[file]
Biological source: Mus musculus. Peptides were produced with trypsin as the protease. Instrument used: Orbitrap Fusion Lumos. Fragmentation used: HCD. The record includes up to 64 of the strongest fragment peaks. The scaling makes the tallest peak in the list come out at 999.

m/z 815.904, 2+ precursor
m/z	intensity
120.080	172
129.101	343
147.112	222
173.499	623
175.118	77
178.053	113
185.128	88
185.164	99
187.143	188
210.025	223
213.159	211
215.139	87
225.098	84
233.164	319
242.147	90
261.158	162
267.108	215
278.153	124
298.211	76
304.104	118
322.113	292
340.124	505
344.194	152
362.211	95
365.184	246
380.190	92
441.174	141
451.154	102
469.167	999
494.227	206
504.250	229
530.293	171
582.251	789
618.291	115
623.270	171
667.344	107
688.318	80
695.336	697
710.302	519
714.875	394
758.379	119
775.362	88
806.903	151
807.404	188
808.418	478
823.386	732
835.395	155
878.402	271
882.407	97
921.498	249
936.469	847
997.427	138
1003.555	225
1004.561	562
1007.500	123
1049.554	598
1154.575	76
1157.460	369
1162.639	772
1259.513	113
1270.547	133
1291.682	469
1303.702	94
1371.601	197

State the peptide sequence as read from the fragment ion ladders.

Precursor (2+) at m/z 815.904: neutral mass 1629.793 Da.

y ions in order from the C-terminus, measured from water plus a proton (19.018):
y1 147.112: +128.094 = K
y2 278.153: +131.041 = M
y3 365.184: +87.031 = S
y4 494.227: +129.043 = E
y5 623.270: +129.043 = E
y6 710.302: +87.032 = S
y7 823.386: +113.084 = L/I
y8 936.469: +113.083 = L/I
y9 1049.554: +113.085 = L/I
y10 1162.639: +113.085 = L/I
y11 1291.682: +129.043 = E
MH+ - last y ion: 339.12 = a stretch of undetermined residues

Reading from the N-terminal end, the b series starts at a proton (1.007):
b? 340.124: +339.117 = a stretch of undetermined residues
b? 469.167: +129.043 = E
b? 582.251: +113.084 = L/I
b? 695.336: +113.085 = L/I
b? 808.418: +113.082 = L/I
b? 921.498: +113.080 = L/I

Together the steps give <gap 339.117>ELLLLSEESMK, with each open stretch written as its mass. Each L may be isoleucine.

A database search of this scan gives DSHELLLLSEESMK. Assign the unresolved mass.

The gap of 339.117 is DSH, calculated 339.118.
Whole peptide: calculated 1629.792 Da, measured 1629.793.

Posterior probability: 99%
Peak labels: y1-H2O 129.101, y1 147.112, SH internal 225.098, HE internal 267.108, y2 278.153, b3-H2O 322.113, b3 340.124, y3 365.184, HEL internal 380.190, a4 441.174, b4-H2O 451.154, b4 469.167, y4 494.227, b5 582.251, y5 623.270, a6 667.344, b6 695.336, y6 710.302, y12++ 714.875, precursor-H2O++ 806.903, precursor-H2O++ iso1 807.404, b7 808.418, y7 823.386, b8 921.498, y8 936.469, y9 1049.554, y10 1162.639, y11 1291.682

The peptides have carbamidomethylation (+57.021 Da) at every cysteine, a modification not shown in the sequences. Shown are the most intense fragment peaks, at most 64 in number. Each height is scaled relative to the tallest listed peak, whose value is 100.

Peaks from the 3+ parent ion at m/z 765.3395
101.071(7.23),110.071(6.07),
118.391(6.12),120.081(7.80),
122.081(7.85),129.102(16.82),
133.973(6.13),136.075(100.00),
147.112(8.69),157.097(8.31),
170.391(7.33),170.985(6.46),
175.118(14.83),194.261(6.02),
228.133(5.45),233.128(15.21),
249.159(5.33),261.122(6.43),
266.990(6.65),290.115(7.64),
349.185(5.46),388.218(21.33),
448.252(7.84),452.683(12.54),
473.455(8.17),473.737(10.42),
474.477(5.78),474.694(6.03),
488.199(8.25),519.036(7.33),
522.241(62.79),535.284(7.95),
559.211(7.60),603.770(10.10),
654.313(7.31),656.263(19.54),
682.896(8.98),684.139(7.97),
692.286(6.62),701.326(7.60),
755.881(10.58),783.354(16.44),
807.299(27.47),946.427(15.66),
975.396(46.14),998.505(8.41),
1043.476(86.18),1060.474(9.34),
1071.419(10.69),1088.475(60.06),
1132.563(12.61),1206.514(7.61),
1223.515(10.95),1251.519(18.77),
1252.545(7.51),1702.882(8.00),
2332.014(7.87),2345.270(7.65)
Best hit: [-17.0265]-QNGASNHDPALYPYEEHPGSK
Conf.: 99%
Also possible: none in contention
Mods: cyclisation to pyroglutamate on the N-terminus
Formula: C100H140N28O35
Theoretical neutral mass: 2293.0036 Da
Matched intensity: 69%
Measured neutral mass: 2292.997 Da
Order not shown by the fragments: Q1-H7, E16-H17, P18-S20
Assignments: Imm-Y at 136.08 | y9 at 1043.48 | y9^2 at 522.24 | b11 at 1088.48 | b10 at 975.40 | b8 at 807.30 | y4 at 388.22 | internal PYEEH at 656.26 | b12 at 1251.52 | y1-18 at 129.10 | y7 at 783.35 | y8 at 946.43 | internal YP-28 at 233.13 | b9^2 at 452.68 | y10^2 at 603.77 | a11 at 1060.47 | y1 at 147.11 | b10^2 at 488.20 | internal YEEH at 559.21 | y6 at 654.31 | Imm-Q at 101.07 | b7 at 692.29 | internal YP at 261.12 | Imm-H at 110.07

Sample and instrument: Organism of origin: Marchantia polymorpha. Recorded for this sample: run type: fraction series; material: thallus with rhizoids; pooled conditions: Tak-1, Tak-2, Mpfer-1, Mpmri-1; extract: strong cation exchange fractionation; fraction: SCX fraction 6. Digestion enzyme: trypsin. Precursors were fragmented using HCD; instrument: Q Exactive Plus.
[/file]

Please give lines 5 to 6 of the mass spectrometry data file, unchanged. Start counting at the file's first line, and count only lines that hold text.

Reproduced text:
129.101	343
147.112	222